More Big Issues – Health, Environment and the Countryside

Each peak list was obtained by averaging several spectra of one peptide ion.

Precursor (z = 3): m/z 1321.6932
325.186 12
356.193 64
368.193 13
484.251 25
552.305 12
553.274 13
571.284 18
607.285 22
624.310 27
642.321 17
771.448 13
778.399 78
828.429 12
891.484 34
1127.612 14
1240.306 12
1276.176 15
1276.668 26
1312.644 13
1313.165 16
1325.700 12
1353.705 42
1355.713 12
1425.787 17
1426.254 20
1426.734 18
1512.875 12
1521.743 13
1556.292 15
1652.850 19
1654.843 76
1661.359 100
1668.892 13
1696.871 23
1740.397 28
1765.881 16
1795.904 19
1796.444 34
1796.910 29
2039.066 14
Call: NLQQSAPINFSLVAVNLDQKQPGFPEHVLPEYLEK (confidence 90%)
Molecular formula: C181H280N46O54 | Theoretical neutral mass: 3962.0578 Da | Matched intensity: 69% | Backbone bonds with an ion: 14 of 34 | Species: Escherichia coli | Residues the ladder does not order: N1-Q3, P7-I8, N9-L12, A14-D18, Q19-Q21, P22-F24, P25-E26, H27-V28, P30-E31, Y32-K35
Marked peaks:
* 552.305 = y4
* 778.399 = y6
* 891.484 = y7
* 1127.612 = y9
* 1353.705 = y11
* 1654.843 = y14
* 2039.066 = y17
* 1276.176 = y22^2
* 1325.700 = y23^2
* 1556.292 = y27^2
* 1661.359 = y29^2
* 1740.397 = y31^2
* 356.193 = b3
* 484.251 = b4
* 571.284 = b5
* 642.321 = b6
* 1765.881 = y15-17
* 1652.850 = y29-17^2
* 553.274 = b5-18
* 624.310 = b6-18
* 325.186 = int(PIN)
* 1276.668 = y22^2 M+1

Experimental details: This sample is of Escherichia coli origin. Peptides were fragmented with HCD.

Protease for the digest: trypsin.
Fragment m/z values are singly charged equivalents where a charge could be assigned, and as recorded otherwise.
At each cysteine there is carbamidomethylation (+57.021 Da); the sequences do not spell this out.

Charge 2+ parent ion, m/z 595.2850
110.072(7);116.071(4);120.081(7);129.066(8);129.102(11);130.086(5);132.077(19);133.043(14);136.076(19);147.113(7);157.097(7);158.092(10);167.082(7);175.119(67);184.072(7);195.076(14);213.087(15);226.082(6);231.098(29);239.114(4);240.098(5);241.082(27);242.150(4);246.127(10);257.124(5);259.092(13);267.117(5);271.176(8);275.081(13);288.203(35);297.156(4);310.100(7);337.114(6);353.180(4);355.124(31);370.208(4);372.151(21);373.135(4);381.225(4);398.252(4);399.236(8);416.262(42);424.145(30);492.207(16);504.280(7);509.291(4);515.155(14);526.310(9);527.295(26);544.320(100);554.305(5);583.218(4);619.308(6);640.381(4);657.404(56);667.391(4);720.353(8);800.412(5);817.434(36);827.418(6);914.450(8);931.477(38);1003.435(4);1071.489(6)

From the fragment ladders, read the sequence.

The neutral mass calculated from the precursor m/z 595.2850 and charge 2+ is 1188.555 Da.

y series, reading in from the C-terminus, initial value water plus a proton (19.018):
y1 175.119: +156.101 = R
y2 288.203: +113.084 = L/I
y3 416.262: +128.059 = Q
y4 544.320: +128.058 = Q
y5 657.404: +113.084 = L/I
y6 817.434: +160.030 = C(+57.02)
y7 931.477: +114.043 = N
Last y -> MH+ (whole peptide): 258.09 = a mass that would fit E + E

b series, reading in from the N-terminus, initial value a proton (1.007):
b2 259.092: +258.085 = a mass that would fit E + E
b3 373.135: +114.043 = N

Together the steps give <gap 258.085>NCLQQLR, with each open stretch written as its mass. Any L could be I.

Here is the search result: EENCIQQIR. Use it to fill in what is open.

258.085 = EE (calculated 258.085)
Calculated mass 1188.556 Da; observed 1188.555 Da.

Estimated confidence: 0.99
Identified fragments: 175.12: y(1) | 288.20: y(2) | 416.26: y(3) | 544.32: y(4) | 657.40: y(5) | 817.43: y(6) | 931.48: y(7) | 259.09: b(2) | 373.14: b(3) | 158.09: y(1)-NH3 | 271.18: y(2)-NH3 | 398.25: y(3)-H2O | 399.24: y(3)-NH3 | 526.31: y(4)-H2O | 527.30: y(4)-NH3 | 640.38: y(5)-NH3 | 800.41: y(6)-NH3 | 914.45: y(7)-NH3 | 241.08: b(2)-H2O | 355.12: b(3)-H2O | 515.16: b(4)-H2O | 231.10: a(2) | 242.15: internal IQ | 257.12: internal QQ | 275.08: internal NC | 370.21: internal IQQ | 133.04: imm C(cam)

Chapter 4 explains how planning has always been concerned to provide an environment that creates a healthy city although, as with housing and employment, it may not always have been provided with the tools to do it. A city has an environmental impact on surrounding countryside that planning needs to deal with, in particular, flooding from storm water and the disposal of waste by land-fill. In addition, rural planning presents its own challenges in terms of housing, employment and management of environmental issues, including coastal ones. Land uses in the countryside - farming, recreation, habitat conservation and rural living - far from reinforcing each other, as was hoped in the mid-20th century, are more often in conflict with each other. One topic that planners do have explicit powers over, though, is control of sites for mineral extraction, commonly the extraction of building materials, such as stone or gravel. It is not just a question of where it should be allowed but what should be done with the workings afterwards, for example, used for water recreation or restored to agriculture.